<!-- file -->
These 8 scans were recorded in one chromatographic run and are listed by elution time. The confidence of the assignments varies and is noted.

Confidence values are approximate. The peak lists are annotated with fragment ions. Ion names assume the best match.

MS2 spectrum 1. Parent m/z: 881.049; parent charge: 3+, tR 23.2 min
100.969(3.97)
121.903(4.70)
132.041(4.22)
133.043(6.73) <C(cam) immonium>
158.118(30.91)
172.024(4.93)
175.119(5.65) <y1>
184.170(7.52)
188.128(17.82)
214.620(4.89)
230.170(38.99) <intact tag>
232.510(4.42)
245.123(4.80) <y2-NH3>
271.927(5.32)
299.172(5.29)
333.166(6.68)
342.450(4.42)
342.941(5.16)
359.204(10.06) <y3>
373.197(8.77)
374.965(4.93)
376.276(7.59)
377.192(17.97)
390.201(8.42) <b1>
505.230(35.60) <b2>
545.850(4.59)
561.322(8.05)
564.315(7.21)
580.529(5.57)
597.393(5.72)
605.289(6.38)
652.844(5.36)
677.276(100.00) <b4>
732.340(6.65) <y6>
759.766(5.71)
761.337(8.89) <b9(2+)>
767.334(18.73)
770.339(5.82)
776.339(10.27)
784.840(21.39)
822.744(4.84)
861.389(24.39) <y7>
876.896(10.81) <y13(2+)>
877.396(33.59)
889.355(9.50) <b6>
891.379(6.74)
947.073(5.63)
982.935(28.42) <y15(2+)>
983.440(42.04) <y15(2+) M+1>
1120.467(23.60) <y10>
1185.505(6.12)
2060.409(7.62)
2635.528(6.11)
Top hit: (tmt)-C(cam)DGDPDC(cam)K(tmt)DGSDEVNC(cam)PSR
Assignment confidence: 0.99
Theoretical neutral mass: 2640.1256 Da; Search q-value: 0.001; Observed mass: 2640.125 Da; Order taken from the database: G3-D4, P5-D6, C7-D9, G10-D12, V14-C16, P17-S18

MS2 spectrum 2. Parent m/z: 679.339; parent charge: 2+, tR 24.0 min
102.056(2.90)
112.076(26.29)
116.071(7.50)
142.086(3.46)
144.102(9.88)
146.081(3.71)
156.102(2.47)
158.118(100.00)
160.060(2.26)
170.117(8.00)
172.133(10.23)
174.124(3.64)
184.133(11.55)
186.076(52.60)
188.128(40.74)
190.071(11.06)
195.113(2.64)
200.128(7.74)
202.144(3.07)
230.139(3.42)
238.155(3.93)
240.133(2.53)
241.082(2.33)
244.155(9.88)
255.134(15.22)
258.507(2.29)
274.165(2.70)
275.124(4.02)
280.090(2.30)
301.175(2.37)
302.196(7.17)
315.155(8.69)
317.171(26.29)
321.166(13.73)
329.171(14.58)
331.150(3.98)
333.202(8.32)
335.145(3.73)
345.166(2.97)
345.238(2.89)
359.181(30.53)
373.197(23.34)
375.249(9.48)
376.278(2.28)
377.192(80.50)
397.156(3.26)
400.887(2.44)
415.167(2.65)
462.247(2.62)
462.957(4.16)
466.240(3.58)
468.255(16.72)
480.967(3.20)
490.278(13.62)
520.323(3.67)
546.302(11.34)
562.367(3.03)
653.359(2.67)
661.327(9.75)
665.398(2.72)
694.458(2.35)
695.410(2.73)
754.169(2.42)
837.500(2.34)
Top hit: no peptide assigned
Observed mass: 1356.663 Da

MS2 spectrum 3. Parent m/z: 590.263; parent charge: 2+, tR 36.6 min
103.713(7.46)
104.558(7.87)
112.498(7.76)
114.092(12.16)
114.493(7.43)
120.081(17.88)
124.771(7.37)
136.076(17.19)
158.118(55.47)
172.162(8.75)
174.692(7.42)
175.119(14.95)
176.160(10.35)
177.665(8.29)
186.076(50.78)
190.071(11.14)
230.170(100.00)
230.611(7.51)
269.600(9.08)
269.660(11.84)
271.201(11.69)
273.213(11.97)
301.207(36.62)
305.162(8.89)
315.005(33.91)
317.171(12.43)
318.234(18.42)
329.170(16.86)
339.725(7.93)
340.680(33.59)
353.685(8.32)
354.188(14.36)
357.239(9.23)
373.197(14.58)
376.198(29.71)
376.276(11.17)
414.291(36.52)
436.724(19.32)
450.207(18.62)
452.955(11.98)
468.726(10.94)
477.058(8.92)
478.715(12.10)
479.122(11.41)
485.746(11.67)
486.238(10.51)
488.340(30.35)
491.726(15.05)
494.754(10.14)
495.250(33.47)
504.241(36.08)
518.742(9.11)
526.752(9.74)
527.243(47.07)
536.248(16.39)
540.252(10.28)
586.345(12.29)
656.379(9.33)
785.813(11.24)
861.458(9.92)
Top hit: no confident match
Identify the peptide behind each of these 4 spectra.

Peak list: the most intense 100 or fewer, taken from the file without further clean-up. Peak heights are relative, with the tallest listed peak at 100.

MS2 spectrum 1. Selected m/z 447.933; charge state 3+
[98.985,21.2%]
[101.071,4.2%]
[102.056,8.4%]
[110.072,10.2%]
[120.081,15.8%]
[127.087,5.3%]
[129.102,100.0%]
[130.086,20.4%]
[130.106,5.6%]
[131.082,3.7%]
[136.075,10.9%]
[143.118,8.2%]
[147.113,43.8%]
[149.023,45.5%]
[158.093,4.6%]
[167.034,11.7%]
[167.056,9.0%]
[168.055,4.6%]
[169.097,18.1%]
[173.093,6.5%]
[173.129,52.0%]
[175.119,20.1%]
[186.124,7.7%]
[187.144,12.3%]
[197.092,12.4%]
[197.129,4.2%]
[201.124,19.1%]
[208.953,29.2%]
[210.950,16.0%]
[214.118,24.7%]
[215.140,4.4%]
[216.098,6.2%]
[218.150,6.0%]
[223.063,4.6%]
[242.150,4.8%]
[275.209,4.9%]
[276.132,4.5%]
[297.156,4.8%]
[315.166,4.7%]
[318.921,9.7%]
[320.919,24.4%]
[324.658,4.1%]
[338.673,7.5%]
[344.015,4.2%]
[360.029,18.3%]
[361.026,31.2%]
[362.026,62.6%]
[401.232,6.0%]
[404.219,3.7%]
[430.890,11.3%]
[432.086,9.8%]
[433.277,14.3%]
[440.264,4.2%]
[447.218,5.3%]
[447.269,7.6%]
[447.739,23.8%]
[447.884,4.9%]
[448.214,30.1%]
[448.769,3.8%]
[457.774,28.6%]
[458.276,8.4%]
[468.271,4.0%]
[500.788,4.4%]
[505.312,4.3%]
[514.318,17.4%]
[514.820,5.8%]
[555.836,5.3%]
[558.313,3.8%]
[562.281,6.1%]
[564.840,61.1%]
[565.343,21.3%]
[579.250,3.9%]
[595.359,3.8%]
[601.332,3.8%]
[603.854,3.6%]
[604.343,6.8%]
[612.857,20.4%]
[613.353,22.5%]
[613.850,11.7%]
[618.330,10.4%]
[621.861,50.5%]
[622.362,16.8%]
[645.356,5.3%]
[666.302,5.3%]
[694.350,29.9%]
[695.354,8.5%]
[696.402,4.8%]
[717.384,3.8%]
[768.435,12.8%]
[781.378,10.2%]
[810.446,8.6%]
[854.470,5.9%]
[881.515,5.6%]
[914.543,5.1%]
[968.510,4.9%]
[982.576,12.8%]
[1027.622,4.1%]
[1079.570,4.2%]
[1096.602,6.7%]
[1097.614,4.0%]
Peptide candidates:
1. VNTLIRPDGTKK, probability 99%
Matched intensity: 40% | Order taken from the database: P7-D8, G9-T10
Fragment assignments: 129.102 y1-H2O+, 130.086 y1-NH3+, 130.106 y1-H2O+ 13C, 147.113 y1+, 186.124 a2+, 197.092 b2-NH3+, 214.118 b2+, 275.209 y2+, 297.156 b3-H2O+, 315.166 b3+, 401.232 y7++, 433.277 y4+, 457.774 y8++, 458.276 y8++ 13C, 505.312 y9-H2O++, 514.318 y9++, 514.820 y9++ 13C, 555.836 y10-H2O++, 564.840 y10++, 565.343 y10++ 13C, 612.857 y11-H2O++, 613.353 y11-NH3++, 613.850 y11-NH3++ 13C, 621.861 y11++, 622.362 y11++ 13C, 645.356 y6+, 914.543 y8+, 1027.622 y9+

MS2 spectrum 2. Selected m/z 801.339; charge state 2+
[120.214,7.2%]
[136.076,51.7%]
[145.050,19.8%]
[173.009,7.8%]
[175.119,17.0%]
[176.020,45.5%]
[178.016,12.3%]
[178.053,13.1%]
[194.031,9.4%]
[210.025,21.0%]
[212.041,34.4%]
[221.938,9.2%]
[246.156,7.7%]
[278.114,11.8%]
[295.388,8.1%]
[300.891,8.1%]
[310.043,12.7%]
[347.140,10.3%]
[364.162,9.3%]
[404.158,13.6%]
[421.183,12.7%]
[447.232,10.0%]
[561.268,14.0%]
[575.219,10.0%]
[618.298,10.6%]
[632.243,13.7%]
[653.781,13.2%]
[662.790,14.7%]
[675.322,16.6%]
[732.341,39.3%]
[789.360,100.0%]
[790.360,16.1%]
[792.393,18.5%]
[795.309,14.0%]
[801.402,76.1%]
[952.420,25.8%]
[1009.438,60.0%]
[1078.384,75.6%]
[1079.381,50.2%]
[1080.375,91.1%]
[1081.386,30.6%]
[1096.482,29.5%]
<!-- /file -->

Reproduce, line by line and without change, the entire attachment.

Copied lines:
These 8 scans were recorded in one chromatographic run and are listed by elution time. The confidence of the assignments varies and is noted.

Confidence values are approximate. The peak lists are annotated with fragment ions. Ion names assume the best match.

MS2 spectrum 1. Parent m/z: 881.049; parent charge: 3+, tR 23.2 min
100.969(3.97)
121.903(4.70)
132.041(4.22)
133.043(6.73) <C(cam) immonium>
158.118(30.91)
172.024(4.93)
175.119(5.65) <y1>
184.170(7.52)
188.128(17.82)
214.620(4.89)
230.170(38.99) <intact tag>
232.510(4.42)
245.123(4.80) <y2-NH3>
271.927(5.32)
299.172(5.29)
333.166(6.68)
342.450(4.42)
342.941(5.16)
359.204(10.06) <y3>
373.197(8.77)
374.965(4.93)
376.276(7.59)
377.192(17.97)
390.201(8.42) <b1>
505.230(35.60) <b2>
545.850(4.59)
561.322(8.05)
564.315(7.21)
580.529(5.57)
597.393(5.72)
605.289(6.38)
652.844(5.36)
677.276(100.00) <b4>
732.340(6.65) <y6>
759.766(5.71)
761.337(8.89) <b9(2+)>
767.334(18.73)
770.339(5.82)
776.339(10.27)
784.840(21.39)
822.744(4.84)
861.389(24.39) <y7>
876.896(10.81) <y13(2+)>
877.396(33.59)
889.355(9.50) <b6>
891.379(6.74)
947.073(5.63)
982.935(28.42) <y15(2+)>
983.440(42.04) <y15(2+) M+1>
1120.467(23.60) <y10>
1185.505(6.12)
2060.409(7.62)
2635.528(6.11)
Top hit: (tmt)-C(cam)DGDPDC(cam)K(tmt)DGSDEVNC(cam)PSR
Assignment confidence: 0.99
Theoretical neutral mass: 2640.1256 Da; Search q-value: 0.001; Observed mass: 2640.125 Da; Order taken from the database: G3-D4, P5-D6, C7-D9, G10-D12, V14-C16, P17-S18

MS2 spectrum 2. Parent m/z: 679.339; parent charge: 2+, tR 24.0 min
102.056(2.90)
112.076(26.29)
116.071(7.50)
142.086(3.46)
144.102(9.88)
146.081(3.71)
156.102(2.47)
158.118(100.00)
160.060(2.26)
170.117(8.00)
172.133(10.23)
174.124(3.64)
184.133(11.55)
186.076(52.60)
188.128(40.74)
190.071(11.06)
195.113(2.64)
200.128(7.74)
202.144(3.07)
230.139(3.42)
238.155(3.93)
240.133(2.53)
241.082(2.33)
244.155(9.88)
255.134(15.22)
258.507(2.29)
274.165(2.70)
275.124(4.02)
280.090(2.30)
301.175(2.37)
302.196(7.17)
315.155(8.69)
317.171(26.29)
321.166(13.73)
329.171(14.58)
331.150(3.98)
333.202(8.32)
335.145(3.73)
345.166(2.97)
345.238(2.89)
359.181(30.53)
373.197(23.34)
375.249(9.48)
376.278(2.28)
377.192(80.50)
397.156(3.26)
400.887(2.44)
415.167(2.65)
462.247(2.62)
462.957(4.16)
466.240(3.58)
468.255(16.72)
480.967(3.20)
490.278(13.62)
520.323(3.67)
546.302(11.34)
562.367(3.03)
653.359(2.67)
661.327(9.75)
665.398(2.72)
694.458(2.35)
695.410(2.73)
754.169(2.42)
837.500(2.34)
Top hit: no peptide assigned
Observed mass: 1356.663 Da

MS2 spectrum 3. Parent m/z: 590.263; parent charge: 2+, tR 36.6 min
103.713(7.46)
104.558(7.87)
112.498(7.76)
114.092(12.16)
114.493(7.43)
120.081(17.88)
124.771(7.37)
136.076(17.19)
158.118(55.47)
172.162(8.75)
174.692(7.42)
175.119(14.95)
176.160(10.35)
177.665(8.29)
186.076(50.78)
190.071(11.14)
230.170(100.00)
230.611(7.51)
269.600(9.08)
269.660(11.84)
271.201(11.69)
273.213(11.97)
301.207(36.62)
305.162(8.89)
315.005(33.91)
317.171(12.43)
318.234(18.42)
329.170(16.86)
339.725(7.93)
340.680(33.59)
353.685(8.32)
354.188(14.36)
357.239(9.23)
373.197(14.58)
376.198(29.71)
376.276(11.17)
414.291(36.52)
436.724(19.32)
450.207(18.62)
452.955(11.98)
468.726(10.94)
477.058(8.92)
478.715(12.10)
479.122(11.41)
485.746(11.67)
486.238(10.51)
488.340(30.35)
491.726(15.05)
494.754(10.14)
495.250(33.47)
504.241(36.08)
518.742(9.11)
526.752(9.74)
527.243(47.07)
536.248(16.39)
540.252(10.28)
586.345(12.29)
656.379(9.33)
785.813(11.24)
861.458(9.92)
Top hit: no confident match
Identify the peptide behind each of these 4 spectra.

Peak list: the most intense 100 or fewer, taken from the file without further clean-up. Peak heights are relative, with the tallest listed peak at 100.

MS2 spectrum 1. Selected m/z 447.933; charge state 3+
[98.985,21.2%]
[101.071,4.2%]
[102.056,8.4%]
[110.072,10.2%]
[120.081,15.8%]
[127.087,5.3%]
[129.102,100.0%]
[130.086,20.4%]
[130.106,5.6%]
[131.082,3.7%]
[136.075,10.9%]
[143.118,8.2%]
[147.113,43.8%]
[149.023,45.5%]
[158.093,4.6%]
[167.034,11.7%]
[167.056,9.0%]
[168.055,4.6%]
[169.097,18.1%]
[173.093,6.5%]
[173.129,52.0%]
[175.119,20.1%]
[186.124,7.7%]
[187.144,12.3%]
[197.092,12.4%]
[197.129,4.2%]
[201.124,19.1%]
[208.953,29.2%]
[210.950,16.0%]
[214.118,24.7%]
[215.140,4.4%]
[216.098,6.2%]
[218.150,6.0%]
[223.063,4.6%]
[242.150,4.8%]
[275.209,4.9%]
[276.132,4.5%]
[297.156,4.8%]
[315.166,4.7%]
[318.921,9.7%]
[320.919,24.4%]
[324.658,4.1%]
[338.673,7.5%]
[344.015,4.2%]
[360.029,18.3%]
[361.026,31.2%]
[362.026,62.6%]
[401.232,6.0%]
[404.219,3.7%]
[430.890,11.3%]
[432.086,9.8%]
[433.277,14.3%]
[440.264,4.2%]
[447.218,5.3%]
[447.269,7.6%]
[447.739,23.8%]
[447.884,4.9%]
[448.214,30.1%]
[448.769,3.8%]
[457.774,28.6%]
[458.276,8.4%]
[468.271,4.0%]
[500.788,4.4%]
[505.312,4.3%]
[514.318,17.4%]
[514.820,5.8%]
[555.836,5.3%]
[558.313,3.8%]
[562.281,6.1%]
[564.840,61.1%]
[565.343,21.3%]
[579.250,3.9%]
[595.359,3.8%]
[601.332,3.8%]
[603.854,3.6%]
[604.343,6.8%]
[612.857,20.4%]
[613.353,22.5%]
[613.850,11.7%]
[618.330,10.4%]
[621.861,50.5%]
[622.362,16.8%]
[645.356,5.3%]
[666.302,5.3%]
[694.350,29.9%]
[695.354,8.5%]
[696.402,4.8%]
[717.384,3.8%]
[768.435,12.8%]
[781.378,10.2%]
[810.446,8.6%]
[854.470,5.9%]
[881.515,5.6%]
[914.543,5.1%]
[968.510,4.9%]
[982.576,12.8%]
[1027.622,4.1%]
[1079.570,4.2%]
[1096.602,6.7%]
[1097.614,4.0%]
Peptide candidates:
1. VNTLIRPDGTKK, probability 99%
Matched intensity: 40% | Order taken from the database: P7-D8, G9-T10
Fragment assignments: 129.102 y1-H2O+, 130.086 y1-NH3+, 130.106 y1-H2O+ 13C, 147.113 y1+, 186.124 a2+, 197.092 b2-NH3+, 214.118 b2+, 275.209 y2+, 297.156 b3-H2O+, 315.166 b3+, 401.232 y7++, 433.277 y4+, 457.774 y8++, 458.276 y8++ 13C, 505.312 y9-H2O++, 514.318 y9++, 514.820 y9++ 13C, 555.836 y10-H2O++, 564.840 y10++, 565.343 y10++ 13C, 612.857 y11-H2O++, 613.353 y11-NH3++, 613.850 y11-NH3++ 13C, 621.861 y11++, 622.362 y11++ 13C, 645.356 y6+, 914.543 y8+, 1027.622 y9+

MS2 spectrum 2. Selected m/z 801.339; charge state 2+
[120.214,7.2%]
[136.076,51.7%]
[145.050,19.8%]
[173.009,7.8%]
[175.119,17.0%]
[176.020,45.5%]
[178.016,12.3%]
[178.053,13.1%]
[194.031,9.4%]
[210.025,21.0%]
[212.041,34.4%]
[221.938,9.2%]
[246.156,7.7%]
[278.114,11.8%]
[295.388,8.1%]
[300.891,8.1%]
[310.043,12.7%]
[347.140,10.3%]
[364.162,9.3%]
[404.158,13.6%]
[421.183,12.7%]
[447.232,10.0%]
[561.268,14.0%]
[575.219,10.0%]
[618.298,10.6%]
[632.243,13.7%]
[653.781,13.2%]
[662.790,14.7%]
[675.322,16.6%]
[732.341,39.3%]
[789.360,100.0%]
[790.360,16.1%]
[792.393,18.5%]
[795.309,14.0%]
[801.402,76.1%]
[952.420,25.8%]
[1009.438,60.0%]
[1078.384,75.6%]
[1079.381,50.2%]
[1080.375,91.1%]
[1081.386,30.6%]
[1096.482,29.5%]